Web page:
promoter
UGent
organization
year
type
dissertation (monograph)
subject
pages
XII, 192 pages
publisher
Ghent University. Faculty of Sciences
place of publication
Ghent, Belgium
defense location
Gent : Campus Sterre (S8, zaal Valère Billiet)
defense date
2007-08-21 15:00
language
English
UGent publication?
yes
classification
D1
I have transferred the copyright for this publication to the publisher
id
1989920
handle
http://hdl.handle.net/1854/LU-1989920
date created
2012-01-17 14:42:50
date last changed
2012-01-19 10:14:48
@phdthesis{1989920,
abstract     = {Rangelands cover half of the earth{\textquoteright}s land surface. Therefore, play an important role in global environmental functioning, deliver several ecosystem services and are important in the economics of many countries. Since grazing is a pivotal element of rangeland ecosystems, optimal exploitation of rangeland through proper assignment of Grazing Capacity (GC) is critical to reach a sustainable rangeland management.
Health, proper functioning, optimum economical return, durable maintenance of multiple values, and long-term sustainability of rangeland ecosystems all rely on the accurate determination of GC. From an economical point of view, accurate estimation of GC is vital because ranch prices are often determined by estimate of their GC. Moreover, GC is used as a tool to support the development of policy strategies and management practices of the grazing systems.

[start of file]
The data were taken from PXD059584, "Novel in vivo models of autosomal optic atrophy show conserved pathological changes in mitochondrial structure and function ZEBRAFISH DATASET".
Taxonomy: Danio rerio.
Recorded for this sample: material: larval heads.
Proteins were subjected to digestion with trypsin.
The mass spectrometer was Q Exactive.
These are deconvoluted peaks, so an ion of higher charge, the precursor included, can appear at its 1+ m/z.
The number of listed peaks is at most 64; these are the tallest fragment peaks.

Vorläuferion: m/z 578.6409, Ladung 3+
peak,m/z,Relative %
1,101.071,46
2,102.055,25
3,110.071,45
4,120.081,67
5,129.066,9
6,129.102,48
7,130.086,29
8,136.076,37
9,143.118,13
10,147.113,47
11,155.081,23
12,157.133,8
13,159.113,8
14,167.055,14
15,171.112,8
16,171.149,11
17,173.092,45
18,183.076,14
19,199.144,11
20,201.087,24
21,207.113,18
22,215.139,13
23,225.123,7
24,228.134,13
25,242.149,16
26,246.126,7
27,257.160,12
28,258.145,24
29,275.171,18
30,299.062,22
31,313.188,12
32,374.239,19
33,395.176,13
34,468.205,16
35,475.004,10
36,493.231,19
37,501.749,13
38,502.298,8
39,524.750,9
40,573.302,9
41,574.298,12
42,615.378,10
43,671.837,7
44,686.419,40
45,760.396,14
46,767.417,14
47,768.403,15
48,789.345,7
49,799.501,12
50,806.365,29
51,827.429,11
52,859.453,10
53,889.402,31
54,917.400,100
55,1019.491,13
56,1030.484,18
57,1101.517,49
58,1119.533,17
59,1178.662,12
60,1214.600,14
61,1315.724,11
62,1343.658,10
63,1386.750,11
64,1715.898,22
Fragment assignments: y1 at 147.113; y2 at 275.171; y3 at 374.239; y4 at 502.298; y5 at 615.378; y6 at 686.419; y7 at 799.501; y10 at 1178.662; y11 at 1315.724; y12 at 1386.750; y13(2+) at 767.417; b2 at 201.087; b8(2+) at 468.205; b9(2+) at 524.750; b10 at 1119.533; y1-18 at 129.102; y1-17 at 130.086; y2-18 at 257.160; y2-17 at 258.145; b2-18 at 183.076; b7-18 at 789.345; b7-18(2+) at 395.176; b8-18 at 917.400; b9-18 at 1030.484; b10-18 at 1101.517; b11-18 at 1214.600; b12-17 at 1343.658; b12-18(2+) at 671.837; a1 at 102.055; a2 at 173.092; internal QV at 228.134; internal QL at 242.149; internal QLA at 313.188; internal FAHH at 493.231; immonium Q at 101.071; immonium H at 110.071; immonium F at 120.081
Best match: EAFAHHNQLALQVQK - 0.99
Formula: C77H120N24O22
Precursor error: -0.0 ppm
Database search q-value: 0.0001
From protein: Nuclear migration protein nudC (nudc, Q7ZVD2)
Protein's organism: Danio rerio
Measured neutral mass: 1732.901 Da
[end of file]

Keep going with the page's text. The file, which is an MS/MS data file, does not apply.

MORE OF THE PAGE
Notwithstanding its importance, GC is poorly understood. Consequently, widespread land degradation, mainly caused by overstocking, occurs. Determination of GC remains one of the difficult tasks in rationalizing the management of rangeland. Current methods of GC determination are restricted, because they do not include all relevant determinants and are incompatible, leading to inaccuracy. Well defined, specific procedures to estimate GC beyond trial and error are generally unavailable. So far, little attention has been directed to develop an effective, objective and accurate method for GC determination based on all relevant parameters. Considering economic and ecological importance of rangelands, we convinced that only by developing a comprehensive method of accurate GC determination sustainable use of rangeland ecosystems on the long run would be assured.
This study aims to meet this need by developing an inclusive method, which incorporates as wide as possible spectrum of vital variables of determining GC in a generically applicable model.